Previously rejected in favour of cheaper steel, aluminium use in Electric Vehicles (EV) is expected to increase over the next few years as COVID-19 has accelerated the move to a green economic recovery. Despite being three times more expensive than steel, EV makers are increasingly depending on aluminium to make electric car parts. This article will discuss how aluminium castings are increasing in popularity.

Casting is a fundamental technique in the metalworking process and is at the heart of many industries and products throughout the world.  Without castings there would be no cars, aeroplanes, or wind energy turbines. The process involves pouring molten metal (metal that may have been re-processed from scrap into a raw material) into a mould containing a hollow cavity of the desired shape, which is then allowed to solidify.  The solidified part, also known as a casting, is ejected or broken out of the mould to complete the process.

There are many benefits associated with casting parts.  It is possible to transition material thicknesses and add a number of radii that reduce stress giving one of the greatest benefits of aluminium casting over other fabrication methods – its high strength.  Also, once a pattern is approved, each casting produced is the same, where an alternative assembly or fabrication process may introduce variability and dimensional errors.  In the permanent mould process, molten aluminium is poured into a metal mould which cools the metal rapidly.

The automotive industry is the largest market for aluminium castings, with cast products making up more than half of the aluminium used in cars.  The trend of using aluminium to reduce a vehicle’s weight is expected to continue as overall weight becomes even more critical to EV performance and range.  Last year, Tesla developed a new aluminium alloy for die casting of car parts confirming this growing trend.  For the new ‘Model Y’, Tesla CEO Elon Musk has said he will replace 70 components glued and riveted into the car’s rear underbody with a single module made using an aluminium casting machine.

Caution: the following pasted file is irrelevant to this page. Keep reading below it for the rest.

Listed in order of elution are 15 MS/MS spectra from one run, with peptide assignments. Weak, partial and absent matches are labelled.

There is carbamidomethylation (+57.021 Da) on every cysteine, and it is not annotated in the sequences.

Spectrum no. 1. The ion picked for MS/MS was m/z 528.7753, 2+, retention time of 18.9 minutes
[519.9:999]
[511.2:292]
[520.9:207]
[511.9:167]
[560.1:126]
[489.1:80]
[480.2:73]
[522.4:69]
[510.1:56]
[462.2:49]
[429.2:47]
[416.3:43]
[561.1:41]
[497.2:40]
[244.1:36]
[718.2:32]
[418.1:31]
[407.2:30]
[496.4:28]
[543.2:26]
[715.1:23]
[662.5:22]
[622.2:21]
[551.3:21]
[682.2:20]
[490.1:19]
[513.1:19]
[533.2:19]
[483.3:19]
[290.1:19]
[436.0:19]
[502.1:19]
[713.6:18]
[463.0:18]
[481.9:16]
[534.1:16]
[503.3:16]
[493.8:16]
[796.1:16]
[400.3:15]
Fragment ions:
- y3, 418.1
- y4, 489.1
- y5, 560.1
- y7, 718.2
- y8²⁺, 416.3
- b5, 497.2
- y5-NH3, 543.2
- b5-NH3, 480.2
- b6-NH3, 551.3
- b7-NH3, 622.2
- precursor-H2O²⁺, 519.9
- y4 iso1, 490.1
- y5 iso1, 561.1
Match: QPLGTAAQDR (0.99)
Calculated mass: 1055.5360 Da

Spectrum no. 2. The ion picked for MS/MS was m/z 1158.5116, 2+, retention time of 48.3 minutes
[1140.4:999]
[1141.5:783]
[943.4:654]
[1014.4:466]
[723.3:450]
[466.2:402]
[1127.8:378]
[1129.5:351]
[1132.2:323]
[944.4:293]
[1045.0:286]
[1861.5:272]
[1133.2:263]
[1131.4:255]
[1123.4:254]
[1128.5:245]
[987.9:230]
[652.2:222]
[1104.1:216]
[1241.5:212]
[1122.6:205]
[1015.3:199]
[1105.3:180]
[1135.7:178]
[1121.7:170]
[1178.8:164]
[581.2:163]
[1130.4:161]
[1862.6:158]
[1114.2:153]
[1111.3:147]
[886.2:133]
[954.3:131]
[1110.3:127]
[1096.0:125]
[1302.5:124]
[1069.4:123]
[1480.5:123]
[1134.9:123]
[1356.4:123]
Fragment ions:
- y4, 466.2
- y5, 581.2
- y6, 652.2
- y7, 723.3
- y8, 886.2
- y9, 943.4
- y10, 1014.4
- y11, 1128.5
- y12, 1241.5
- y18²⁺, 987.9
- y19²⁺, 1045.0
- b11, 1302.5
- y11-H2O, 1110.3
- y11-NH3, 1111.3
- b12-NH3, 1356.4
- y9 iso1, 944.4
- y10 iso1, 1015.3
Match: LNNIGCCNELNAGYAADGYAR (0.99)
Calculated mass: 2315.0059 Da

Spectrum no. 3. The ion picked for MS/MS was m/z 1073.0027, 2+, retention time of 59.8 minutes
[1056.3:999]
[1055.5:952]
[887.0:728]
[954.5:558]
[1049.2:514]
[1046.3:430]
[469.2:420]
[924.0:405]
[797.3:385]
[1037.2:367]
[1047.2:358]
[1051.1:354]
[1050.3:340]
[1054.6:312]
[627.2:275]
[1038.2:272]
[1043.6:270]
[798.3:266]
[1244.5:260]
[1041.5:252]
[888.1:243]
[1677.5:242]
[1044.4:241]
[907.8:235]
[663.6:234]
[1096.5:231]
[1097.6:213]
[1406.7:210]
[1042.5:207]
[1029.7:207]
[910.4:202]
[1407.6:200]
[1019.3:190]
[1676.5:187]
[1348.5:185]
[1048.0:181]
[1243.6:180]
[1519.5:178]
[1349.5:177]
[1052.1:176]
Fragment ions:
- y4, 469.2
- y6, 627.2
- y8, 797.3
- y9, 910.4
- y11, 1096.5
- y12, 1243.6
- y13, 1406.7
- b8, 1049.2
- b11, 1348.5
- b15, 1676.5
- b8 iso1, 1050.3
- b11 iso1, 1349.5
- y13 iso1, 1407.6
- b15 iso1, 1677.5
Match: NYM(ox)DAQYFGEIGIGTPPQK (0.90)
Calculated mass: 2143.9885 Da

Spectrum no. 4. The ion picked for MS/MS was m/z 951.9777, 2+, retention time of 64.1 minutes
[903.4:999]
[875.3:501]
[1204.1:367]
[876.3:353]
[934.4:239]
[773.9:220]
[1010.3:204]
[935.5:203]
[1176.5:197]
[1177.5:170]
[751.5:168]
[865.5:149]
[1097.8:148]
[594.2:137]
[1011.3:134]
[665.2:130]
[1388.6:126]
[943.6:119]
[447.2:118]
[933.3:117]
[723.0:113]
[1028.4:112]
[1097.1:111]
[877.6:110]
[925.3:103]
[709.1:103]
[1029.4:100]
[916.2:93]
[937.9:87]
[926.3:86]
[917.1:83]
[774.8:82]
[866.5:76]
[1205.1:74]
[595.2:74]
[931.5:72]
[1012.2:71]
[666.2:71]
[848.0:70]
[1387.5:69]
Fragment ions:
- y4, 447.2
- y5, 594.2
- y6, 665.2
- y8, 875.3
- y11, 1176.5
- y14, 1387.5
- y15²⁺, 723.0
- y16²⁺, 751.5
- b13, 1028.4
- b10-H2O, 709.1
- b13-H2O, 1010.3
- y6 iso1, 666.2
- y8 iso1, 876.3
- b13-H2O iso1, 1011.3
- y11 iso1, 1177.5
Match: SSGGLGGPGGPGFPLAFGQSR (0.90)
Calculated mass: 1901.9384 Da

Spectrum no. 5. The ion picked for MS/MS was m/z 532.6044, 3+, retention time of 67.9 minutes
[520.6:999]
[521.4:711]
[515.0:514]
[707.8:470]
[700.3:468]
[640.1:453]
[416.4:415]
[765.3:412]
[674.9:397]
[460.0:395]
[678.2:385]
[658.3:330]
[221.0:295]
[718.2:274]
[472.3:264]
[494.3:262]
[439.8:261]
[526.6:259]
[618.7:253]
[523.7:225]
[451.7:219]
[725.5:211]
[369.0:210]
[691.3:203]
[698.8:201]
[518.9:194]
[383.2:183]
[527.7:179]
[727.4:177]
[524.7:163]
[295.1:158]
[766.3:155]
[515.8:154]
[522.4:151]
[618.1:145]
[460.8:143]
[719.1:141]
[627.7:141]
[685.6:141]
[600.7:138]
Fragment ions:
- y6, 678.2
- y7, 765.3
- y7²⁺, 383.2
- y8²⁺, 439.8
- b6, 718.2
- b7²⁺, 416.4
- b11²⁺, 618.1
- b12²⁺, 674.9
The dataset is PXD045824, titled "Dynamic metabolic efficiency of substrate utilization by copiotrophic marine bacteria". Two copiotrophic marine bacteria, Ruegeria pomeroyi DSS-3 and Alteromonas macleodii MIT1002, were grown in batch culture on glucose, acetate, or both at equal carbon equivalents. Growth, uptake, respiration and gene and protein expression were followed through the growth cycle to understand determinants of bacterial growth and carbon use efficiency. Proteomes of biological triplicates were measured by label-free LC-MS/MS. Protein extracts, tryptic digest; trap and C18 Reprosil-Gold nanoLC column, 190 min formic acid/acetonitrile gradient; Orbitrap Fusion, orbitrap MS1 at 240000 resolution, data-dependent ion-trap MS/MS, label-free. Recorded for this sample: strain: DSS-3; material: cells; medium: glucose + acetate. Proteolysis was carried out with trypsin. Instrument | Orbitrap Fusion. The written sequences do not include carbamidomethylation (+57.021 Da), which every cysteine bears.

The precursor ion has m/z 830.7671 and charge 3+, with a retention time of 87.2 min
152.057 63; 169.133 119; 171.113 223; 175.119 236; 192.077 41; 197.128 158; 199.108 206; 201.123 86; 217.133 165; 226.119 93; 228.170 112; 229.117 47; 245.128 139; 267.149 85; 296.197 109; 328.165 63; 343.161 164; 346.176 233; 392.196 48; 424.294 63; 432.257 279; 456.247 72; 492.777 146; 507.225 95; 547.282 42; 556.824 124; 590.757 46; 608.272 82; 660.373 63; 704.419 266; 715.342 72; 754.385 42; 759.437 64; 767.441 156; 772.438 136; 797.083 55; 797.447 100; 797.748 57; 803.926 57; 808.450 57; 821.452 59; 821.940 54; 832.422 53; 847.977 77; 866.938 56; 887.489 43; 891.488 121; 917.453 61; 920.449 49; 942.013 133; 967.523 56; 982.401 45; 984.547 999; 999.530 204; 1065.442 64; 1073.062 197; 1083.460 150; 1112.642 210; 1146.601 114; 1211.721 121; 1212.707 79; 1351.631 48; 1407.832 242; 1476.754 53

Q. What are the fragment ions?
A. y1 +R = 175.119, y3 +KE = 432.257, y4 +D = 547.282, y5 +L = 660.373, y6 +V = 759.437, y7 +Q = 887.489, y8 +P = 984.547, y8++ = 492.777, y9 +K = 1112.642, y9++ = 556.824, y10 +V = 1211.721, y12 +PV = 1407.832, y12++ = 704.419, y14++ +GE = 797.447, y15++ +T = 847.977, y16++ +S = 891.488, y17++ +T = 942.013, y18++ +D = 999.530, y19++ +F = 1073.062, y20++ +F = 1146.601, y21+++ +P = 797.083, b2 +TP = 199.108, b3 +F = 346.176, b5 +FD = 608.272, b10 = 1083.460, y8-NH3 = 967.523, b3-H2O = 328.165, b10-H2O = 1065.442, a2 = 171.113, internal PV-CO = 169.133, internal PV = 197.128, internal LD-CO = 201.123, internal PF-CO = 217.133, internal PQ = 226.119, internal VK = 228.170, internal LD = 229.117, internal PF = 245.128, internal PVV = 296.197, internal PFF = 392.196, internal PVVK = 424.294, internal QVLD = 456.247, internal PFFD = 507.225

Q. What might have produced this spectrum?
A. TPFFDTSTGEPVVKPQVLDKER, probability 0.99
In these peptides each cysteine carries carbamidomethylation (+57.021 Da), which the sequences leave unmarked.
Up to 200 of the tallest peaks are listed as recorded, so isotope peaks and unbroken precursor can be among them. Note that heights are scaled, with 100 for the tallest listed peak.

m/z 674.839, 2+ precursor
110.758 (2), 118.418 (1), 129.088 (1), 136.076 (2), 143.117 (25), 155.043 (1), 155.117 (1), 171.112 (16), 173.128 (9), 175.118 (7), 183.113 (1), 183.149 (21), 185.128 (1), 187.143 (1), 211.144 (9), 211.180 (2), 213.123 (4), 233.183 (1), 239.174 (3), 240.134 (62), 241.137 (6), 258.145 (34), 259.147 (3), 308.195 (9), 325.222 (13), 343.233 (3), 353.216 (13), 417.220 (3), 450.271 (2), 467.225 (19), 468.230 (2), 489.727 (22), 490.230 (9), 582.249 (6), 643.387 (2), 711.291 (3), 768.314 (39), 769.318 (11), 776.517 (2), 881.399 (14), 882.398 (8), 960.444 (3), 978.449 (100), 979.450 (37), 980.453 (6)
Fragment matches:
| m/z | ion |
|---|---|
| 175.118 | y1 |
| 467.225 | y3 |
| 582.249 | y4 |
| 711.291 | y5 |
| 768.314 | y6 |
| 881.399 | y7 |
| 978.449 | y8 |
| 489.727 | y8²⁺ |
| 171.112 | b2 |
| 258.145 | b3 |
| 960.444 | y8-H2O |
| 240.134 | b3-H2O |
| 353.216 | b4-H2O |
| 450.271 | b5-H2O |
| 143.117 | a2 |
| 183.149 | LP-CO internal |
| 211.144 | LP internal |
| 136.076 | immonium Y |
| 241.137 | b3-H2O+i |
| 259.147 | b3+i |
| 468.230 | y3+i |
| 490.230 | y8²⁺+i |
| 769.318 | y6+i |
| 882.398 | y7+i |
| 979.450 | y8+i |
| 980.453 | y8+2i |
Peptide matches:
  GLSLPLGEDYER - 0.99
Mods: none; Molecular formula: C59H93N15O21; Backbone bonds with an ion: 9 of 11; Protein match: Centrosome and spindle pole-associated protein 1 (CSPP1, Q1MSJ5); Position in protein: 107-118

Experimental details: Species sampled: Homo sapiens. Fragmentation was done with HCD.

The demand for lightweight structures and weight reduction solutions from Electric Vehicle OEM’s will increase significantly within the next 10 years. Lightweight aluminium cast components are becoming increasingly important as alternatives to steel, and the usage of primary aluminium will be significantly higher than we see in internal combustion engine vehicles today.  Electric vehicles use 25-27% more aluminium than combustion engine cars.

Aluminium castings are lightweight and able to withstand the highest operating temperatures of all die cast alloys.  They are also lighter and more energy efficient to process.

Material type is also crucial when it comes to creating castings for the Military, Defence and Aerospace sectors where vehicles and machinery are often exposed to cold temperatures extremes.  In these industries, Aluminium is well as suited as its strength rises in colder environments without compromising its toughness.

However, whilst much of the aluminium used is mechanically strong, some cast parts are prone to porosity which can make the parts useless especially in fluid or air carrying applications. Sealing porosity in otherwise scrap cast parts has been the focus of Impregnation Services Ltd (based in Greater Manchester) for over 50 years and many manufacturers rely on them for final porosity sealing and quality enhancement in these parts.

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Industry leader Impregnation Services Limited is a casting recovery service provider specialising in impregnation of porous castings and other ferrous and non-ferrous materials.
Talk to us today on 0161 344 1004.